Finder's keeper's loser weepers. When a person finds something and keeps it, the loser has no right. Many societies had followed this saying throughout history when it came to looting ancient artifacts, and now it's affecting our global economy and society.

The underground economy of trafficking stolen artifacts creates a sinkhole in the public marketplace while increasing the rate of cultural homogenization by privatizing potential world-heritage commodities. Western Museums hold many stolen artifacts that were often taken in a forced and violent way in the 18th and 19th centuries.

France was notorious for ancient looting artifacts during its period of colonialism. Today, French auction houses have been under fire for selling pre-hispanic antiques. The Mexican President, Andrés Manuel López Obrador, has said the French auction houses are sending pictures to the National Institute of Anthropology and History in Mexico to ensure the artifacts are authentic. The French government has not done anything to stop such auctions. López Obrador says that the French government should act more like the Italian government. Italy has passed legislation to identify and return artifacts to their origin countries.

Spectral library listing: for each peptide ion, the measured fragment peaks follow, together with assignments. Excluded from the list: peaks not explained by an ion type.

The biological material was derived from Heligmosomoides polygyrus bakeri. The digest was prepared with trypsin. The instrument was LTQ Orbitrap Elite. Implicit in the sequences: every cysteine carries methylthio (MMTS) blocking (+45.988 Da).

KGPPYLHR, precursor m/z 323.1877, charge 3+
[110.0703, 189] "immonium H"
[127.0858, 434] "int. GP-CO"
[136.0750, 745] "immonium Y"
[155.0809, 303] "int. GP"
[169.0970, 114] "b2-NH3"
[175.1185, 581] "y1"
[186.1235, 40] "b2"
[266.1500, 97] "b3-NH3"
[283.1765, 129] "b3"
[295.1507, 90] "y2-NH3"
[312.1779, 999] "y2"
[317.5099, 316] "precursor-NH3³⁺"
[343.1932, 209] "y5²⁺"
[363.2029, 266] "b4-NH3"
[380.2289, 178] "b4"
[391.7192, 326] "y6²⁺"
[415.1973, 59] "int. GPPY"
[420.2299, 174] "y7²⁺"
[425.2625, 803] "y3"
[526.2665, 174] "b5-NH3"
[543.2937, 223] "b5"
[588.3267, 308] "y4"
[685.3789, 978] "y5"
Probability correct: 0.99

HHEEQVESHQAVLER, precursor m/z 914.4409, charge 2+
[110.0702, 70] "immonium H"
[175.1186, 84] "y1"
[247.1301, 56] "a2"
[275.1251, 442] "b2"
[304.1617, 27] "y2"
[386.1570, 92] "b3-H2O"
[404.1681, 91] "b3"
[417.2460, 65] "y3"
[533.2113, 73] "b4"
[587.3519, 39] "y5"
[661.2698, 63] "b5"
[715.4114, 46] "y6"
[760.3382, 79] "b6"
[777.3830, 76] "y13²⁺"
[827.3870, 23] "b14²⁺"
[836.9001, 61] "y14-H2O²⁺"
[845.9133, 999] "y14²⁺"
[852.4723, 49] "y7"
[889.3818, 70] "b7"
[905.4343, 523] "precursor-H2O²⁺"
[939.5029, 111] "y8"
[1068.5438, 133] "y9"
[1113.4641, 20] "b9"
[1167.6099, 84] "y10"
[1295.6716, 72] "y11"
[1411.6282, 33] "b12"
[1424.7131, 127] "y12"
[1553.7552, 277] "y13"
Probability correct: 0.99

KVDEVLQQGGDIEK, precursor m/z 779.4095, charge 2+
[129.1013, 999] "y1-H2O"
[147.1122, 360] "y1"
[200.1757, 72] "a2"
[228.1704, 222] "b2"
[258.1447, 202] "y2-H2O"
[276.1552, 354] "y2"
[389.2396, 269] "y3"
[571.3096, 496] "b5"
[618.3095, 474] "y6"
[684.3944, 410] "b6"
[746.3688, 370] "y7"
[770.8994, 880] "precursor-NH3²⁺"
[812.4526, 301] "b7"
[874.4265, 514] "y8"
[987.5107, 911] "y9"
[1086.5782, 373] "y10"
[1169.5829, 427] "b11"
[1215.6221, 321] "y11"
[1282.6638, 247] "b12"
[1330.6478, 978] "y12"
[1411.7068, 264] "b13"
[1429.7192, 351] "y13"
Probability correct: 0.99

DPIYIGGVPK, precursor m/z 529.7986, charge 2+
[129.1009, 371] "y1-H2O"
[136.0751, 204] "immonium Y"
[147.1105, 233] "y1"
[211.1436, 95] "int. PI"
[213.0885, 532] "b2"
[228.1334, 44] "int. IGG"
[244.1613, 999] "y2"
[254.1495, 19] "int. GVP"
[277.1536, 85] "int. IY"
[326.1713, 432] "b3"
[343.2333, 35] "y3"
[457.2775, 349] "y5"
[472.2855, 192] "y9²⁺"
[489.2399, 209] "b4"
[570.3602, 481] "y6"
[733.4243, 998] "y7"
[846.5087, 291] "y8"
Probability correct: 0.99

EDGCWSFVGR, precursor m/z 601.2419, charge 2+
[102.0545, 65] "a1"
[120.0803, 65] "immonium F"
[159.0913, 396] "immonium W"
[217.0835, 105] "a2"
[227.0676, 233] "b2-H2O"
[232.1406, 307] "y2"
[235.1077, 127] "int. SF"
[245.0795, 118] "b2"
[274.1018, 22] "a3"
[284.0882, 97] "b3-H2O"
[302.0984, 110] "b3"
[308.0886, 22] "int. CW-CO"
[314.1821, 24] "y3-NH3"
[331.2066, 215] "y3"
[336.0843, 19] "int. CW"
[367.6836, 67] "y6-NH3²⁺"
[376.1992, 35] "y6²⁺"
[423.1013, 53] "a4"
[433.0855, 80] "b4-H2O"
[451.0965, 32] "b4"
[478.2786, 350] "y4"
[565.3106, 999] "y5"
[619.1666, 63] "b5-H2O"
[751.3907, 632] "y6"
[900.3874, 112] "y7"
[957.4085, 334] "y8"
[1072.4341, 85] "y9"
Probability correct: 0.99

Christie's is a notorious auction house known throughout the world. In the Fall of 2021, they sold 78 stolen Maya and Olmec cultures despite Mexico's claim that the pieces were national treasures. One stone carving sold for $800,000. Within one auction, Christie's can make 3 million dollars and up.

The Metropolitan Museum of Art in New York City is filled with hundreds of stolen artifacts. Over the years, more and more artifacts have been returned to their country of origin. Recently, Cambodia put the MET under fire for having 45 Khmer Empire ancient artifacts stolen during times of war. 

Most transactions of selling and buying stolen artifacts are made with cash, meaning the augmentation of the antique and the increasing activity in the shadow economy. With stolen artifacts held up in museums, world heritage sites that have been swept clean are at the risk of losing tourism. At the same time, other countries that have monuments and antiques are misplacing their historical identity with foreign individuals. 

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